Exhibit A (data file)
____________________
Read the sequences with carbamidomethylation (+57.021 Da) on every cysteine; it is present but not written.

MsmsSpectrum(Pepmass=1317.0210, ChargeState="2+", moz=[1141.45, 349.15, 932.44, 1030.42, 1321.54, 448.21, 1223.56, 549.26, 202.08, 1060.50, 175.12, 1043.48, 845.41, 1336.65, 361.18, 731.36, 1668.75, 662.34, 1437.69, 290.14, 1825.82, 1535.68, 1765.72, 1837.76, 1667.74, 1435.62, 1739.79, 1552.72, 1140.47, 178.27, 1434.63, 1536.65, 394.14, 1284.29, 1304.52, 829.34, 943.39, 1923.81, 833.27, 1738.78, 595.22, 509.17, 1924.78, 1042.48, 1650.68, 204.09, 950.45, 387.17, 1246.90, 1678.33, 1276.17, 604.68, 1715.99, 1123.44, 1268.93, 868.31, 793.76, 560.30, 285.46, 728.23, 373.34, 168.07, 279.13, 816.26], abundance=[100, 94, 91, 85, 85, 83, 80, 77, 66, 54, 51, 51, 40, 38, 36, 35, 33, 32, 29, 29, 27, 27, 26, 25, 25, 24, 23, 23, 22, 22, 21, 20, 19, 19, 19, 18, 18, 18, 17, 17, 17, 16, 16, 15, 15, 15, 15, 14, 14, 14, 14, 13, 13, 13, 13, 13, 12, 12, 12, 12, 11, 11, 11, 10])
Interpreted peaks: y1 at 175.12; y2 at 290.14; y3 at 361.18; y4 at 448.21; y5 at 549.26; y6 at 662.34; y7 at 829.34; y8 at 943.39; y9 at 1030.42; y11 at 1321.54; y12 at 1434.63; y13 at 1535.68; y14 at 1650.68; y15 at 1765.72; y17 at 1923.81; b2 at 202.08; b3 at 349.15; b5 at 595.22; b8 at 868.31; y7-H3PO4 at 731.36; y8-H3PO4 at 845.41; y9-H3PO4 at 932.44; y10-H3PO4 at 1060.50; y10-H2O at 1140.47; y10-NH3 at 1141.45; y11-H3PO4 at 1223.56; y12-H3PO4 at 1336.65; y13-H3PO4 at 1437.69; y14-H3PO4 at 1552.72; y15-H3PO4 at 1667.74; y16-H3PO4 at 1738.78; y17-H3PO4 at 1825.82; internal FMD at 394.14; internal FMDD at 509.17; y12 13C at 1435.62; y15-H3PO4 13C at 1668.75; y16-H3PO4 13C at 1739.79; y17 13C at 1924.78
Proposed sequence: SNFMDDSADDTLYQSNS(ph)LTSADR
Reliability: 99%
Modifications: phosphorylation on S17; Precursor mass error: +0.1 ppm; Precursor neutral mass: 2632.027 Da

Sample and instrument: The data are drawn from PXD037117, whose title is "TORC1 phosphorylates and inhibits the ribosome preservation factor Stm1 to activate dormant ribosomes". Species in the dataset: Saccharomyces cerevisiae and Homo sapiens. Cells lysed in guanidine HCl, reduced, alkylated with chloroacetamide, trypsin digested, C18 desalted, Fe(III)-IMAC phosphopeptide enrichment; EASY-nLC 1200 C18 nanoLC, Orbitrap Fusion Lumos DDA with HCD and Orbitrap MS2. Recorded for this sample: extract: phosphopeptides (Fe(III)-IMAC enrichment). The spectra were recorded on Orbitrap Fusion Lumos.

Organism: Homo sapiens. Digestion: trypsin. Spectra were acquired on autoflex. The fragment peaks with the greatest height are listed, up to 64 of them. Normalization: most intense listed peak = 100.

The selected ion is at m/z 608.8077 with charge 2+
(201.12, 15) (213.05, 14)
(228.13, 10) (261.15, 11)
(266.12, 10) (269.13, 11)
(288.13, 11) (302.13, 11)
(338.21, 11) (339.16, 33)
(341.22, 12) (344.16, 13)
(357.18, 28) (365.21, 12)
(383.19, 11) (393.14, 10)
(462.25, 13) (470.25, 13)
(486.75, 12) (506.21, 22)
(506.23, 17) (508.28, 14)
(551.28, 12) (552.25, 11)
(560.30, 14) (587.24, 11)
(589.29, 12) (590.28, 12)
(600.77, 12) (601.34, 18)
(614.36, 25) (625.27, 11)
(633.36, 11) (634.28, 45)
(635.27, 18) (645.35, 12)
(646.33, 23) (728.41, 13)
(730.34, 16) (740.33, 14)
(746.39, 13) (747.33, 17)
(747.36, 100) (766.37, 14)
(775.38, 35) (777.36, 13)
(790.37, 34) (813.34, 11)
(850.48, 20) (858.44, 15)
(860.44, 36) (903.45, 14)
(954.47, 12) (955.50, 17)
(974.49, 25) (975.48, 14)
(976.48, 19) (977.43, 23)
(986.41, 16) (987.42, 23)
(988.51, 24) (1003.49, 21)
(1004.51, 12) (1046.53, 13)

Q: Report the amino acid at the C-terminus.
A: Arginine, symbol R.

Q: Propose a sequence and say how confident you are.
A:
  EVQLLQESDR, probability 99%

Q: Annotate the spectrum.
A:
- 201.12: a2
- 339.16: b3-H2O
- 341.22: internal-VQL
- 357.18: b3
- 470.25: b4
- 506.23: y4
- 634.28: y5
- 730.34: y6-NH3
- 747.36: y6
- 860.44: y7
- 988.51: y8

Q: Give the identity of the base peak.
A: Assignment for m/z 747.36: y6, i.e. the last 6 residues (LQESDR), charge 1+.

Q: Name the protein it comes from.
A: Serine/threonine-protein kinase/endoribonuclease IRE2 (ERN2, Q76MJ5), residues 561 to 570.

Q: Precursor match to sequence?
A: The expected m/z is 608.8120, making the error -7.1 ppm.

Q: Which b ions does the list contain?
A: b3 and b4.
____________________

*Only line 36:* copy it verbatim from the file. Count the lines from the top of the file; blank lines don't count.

(954.47, 12) (955.50, 17)